It is said (by me, if not by anyone else) that there are two kinds of people in this world of ours: those who prefer “Godspell” and those who prefer “Jesus Christ Superstar.”
The two musicals share source material but differ drastically in their approaches. While the former is more summer camp in its energy and sound, the latter focuses on rock ’n’ roll angst. And while “Superstar” offers a grim Jesus and is concerned with the final days of his life on Earth, “Godspell” features a more benevolent martyr energetically sharing his parables.
While a director’s vision certainly can make one “Superstar” different from another, “Godspell” is by far the more flexible show. Actors Theatre of Indiana’s current production (running through Feb. 26 at the Studio Theatre at the Center for the Performing Arts) is dramatically different from others I’ve seen or read about. And it’s those details—combined with the core pleasures of the material—that make any production of “Godspell” worthwhile.
In an arts world where “appealing to a younger audience” seems to be the mantra, perhaps the gutsiest choice by ATI was to not cast the show entirely with actors around 20. Yes, this does lend a “Cougar Town” quality to the teasing song “Turn Back O Man,” but it also gives this take an added sense of melancholy and universality. This Jesus isn’t just preaching to kids. And his apostles aren’t blank slates to write on but, rather, people who have experienced life already.
The set, too, is creatively different. I’ve seen “Godspell” set in parks, on fishing wharfs, and in churches, but I haven’t seen one set in a bar. As the show opens, there’s a hint of “The Iceman Cometh” as Jesus enters a world peopled with characters in need of redemption and community. The blowing of the traditional shofar, which usually leads into the opening number, is replaced by the feedback from a microphone deliberately placed too close to a speaker. Nice touch.
The club atmosphere makes the transitions from story to song smooth, and the music is handled smartly throughout by Brent Marty and his band. There are mercifully only a few moments when the show is played awkwardly cute (something I think “Superstar” fans fear of “Godspell”) and the positive vibe of the show is palpable.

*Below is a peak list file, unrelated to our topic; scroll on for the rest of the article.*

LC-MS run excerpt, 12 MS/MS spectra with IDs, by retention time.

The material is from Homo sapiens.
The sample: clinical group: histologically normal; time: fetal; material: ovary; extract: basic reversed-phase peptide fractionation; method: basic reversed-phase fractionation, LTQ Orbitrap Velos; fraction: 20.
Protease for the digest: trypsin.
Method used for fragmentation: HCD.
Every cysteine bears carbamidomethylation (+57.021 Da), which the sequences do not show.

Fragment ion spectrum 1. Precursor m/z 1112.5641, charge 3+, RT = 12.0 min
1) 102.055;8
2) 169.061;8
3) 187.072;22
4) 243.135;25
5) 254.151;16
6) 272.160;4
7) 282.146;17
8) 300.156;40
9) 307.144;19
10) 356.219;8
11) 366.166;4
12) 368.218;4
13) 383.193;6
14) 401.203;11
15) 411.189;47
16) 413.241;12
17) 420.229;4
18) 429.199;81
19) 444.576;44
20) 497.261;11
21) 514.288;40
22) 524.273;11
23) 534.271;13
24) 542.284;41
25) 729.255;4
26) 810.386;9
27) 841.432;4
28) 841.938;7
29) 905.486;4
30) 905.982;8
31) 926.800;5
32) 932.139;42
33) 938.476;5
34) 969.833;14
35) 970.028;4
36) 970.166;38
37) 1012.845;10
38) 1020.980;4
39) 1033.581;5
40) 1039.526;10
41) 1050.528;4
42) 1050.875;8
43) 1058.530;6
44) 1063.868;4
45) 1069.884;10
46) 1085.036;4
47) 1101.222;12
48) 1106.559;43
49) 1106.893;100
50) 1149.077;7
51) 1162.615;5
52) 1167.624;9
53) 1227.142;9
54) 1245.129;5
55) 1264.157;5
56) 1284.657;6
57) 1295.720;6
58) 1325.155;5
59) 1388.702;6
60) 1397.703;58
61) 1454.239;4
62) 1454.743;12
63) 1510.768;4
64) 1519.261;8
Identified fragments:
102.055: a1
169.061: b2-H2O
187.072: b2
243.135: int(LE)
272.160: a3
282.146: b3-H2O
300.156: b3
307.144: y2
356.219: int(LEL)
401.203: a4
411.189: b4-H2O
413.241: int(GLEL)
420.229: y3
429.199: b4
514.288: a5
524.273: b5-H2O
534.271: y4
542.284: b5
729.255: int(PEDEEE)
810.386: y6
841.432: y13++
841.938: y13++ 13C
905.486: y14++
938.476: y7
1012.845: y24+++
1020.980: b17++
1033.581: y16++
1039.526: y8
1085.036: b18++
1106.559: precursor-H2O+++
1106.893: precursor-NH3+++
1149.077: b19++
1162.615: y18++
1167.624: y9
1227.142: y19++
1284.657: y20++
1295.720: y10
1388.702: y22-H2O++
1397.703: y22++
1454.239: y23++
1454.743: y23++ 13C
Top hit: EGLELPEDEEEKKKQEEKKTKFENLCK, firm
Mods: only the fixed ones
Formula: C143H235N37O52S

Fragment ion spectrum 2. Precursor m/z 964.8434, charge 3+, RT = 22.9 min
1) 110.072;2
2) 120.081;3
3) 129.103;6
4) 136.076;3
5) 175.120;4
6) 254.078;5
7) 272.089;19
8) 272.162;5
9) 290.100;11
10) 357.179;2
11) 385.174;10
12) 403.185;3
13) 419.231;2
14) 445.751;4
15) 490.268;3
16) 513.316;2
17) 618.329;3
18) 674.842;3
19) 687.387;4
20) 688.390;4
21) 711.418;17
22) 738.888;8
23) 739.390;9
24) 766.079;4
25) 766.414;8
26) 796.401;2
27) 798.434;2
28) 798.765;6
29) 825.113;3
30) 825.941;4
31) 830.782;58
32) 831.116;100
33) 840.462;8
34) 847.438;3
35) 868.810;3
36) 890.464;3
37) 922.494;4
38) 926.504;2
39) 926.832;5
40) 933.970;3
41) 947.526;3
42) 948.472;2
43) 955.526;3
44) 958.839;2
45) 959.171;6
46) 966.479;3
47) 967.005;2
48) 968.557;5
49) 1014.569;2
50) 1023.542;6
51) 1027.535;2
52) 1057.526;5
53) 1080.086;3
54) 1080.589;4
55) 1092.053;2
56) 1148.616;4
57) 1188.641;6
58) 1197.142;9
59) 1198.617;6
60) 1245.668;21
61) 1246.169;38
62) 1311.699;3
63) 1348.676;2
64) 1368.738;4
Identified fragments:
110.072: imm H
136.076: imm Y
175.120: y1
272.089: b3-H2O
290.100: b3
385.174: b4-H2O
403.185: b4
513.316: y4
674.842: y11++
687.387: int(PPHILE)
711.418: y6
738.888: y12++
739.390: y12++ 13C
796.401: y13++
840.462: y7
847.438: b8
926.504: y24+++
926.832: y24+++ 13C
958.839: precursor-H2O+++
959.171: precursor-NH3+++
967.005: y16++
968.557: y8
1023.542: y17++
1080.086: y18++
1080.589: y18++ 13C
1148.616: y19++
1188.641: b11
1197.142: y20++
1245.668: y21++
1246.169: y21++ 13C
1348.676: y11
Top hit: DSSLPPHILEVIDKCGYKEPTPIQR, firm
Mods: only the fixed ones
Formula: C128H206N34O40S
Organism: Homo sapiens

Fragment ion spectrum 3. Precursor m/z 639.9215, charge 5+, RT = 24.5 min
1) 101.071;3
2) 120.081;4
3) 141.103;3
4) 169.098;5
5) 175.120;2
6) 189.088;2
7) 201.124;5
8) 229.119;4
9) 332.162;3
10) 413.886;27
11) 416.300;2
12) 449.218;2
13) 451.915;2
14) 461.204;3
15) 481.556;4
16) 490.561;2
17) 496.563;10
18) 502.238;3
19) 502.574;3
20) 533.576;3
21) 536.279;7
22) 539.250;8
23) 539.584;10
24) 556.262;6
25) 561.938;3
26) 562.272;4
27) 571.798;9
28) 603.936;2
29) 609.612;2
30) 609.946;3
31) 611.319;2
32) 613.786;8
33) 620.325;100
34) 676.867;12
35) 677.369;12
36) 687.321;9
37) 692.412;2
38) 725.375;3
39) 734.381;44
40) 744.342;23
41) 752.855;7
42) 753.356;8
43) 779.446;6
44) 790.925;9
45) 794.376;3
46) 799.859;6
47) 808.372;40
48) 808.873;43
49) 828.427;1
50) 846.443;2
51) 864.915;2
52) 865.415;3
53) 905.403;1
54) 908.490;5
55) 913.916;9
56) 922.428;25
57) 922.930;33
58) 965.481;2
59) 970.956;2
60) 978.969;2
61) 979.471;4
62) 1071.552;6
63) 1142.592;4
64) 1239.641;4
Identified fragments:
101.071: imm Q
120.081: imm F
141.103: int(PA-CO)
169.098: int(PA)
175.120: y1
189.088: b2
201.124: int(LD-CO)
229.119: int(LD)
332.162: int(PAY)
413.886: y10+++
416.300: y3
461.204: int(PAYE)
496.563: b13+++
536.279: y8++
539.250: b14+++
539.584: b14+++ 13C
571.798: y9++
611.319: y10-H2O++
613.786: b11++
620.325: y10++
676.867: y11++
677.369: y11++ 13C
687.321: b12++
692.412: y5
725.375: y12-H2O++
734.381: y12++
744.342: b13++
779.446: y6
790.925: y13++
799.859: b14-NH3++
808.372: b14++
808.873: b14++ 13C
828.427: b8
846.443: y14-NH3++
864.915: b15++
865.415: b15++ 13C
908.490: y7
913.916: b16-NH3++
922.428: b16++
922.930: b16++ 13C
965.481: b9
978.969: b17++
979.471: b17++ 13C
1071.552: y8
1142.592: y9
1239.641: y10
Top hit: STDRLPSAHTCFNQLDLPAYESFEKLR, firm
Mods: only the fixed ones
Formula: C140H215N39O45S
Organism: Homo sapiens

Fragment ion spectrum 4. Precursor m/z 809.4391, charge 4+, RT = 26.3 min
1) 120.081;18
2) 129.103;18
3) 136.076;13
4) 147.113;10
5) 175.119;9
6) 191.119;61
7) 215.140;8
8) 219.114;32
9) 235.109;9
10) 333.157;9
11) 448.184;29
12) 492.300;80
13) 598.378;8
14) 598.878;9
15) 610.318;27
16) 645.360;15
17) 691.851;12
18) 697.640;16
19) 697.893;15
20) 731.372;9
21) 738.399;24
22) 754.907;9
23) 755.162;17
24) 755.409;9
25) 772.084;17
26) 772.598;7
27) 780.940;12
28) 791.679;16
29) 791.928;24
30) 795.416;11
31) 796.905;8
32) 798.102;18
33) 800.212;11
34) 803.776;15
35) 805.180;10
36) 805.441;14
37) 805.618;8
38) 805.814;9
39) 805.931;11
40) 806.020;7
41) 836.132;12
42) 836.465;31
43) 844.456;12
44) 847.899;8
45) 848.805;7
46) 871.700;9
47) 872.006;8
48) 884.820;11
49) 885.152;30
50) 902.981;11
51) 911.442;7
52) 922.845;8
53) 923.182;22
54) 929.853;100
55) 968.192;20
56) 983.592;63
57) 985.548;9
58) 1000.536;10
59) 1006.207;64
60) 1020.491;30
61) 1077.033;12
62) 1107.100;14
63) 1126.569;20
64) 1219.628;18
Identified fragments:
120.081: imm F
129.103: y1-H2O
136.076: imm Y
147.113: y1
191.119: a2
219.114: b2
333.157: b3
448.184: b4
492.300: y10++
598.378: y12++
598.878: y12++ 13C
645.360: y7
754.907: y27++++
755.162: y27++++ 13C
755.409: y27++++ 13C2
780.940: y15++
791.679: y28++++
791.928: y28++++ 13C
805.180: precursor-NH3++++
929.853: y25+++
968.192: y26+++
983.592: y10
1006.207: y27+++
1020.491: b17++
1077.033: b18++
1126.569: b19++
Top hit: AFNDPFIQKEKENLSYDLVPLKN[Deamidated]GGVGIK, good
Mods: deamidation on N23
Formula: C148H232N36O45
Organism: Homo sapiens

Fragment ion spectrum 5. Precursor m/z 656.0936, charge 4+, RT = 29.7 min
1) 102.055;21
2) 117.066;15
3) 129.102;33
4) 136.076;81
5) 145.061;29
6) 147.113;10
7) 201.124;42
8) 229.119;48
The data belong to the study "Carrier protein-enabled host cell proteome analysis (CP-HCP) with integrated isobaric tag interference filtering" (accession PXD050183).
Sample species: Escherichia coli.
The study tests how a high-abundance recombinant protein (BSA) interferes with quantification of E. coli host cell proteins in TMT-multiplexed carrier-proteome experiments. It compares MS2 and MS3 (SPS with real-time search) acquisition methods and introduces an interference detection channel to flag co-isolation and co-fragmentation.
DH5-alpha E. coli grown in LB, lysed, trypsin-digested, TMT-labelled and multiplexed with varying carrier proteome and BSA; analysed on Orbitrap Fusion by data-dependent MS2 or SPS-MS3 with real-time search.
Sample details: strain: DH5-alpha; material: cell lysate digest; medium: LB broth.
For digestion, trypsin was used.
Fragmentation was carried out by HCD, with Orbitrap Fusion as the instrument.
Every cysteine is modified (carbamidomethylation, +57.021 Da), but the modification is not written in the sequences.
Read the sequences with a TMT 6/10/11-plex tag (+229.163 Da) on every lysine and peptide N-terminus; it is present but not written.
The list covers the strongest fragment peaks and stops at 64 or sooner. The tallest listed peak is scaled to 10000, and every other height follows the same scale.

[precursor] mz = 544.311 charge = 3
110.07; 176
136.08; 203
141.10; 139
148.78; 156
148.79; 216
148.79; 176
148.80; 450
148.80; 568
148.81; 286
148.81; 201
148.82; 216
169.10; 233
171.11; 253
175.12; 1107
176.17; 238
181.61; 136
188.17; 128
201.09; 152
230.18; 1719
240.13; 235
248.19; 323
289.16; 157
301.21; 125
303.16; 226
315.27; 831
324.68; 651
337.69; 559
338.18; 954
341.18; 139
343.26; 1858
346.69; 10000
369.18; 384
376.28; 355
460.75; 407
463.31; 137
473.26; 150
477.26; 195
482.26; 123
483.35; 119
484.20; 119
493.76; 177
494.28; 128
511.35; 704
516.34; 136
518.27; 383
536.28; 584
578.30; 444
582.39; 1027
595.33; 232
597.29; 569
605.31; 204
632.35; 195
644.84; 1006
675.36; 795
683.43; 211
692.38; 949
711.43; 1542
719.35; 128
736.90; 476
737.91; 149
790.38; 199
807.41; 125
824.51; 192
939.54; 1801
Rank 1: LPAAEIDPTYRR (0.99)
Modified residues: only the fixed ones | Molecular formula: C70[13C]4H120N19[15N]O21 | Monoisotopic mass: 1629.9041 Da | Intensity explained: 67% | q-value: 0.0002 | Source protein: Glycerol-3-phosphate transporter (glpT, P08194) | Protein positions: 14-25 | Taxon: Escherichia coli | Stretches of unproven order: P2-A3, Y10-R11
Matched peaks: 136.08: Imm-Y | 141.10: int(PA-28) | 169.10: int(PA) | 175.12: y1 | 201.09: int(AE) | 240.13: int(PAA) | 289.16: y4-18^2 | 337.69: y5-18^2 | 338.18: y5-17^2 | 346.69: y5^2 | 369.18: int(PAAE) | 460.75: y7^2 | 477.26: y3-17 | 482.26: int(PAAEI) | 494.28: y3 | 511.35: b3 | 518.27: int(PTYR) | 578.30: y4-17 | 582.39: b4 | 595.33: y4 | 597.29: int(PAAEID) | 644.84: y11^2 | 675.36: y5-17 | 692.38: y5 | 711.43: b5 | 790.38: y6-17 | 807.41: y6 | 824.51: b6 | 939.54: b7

For me, the test of any “Godspell” comes in the “On the Willows” sequence where Jesus says goodbye to his disciples. Done well, these goodbyes each highlight a special connection between the savior and each of the saved. Not all of them pop here—blame that in part on a Jesus who lacks gravitas (think early Brendan Frasier). But the confusion captured by Claire (Claire Wilcher), Judy’s (Judy Fitzgerald) palpable sense of loss for the one person who valued her, and Paul’s (Paul D. Nicely) refusal to accept what’s happening all ring particularly powerful and true.
Last year in these pages, I wrote of the pleasures of sitting in on Ball State University theater department classes led by Broadway star Sutton Foster (“Thoroughly Modern Millie,” “Shrek”). With sharp insight, gentle guidance and a best-big-sister-in-the-world approach, she managed to help transform good performances into outstanding ones by bringing the work from within the singing actors, not imposing ideas on them.
This year, with Foster winning a Tony Award for the still-running “Anything Goes” revival on Broadway—and with her TV pilot picked up as a series—I didn’t expect Muncie to be included in her travel plans. Skipping this year would be perfectly understandable.
But there she was, at opening night of Ball State Theatre’s “The Drowsy Chaperone,” humbly being pulled up for a curtain call by the company she co-directed.
She had every right to be proud—as did her directing cohort Bill Jenkins, chairman of the theater department, and the talented company. In a show that celebrates stock characters, you’d think one solid production would be as effective as another. But having raved about the version staged by Booth Tarkington Civic Theatre in the fall, I was happy to see the Ball State crew making new, funny discoveries in the musical comedy.
I may be reading into it, but these grace notes seem to have the Foster imprint—small moments where the performers take the audience from pleasure to bliss with a small gesture or pause. I was particularly enamored with the work of Alison Sill as the knowing chaperone, Katie Mazzini as a wonderfully absent-minded Mrs. Tottendale, and—in the role Foster played on Broadway—Betsy Farrar as the bride, Janet. There’s a distinct pleasure you get when a comedic actor isn’t just working the punch lines, but creating joy just by being onstage. Despite some audio mixing problems (the talented orchestra too often drowned out the accomplished actors), this was a “Chaperone” well worth the drive. It provided even more evidence that Ball State should be on the radar of any central Indiana theater lover—or any theatrical casting director looking for young talent.•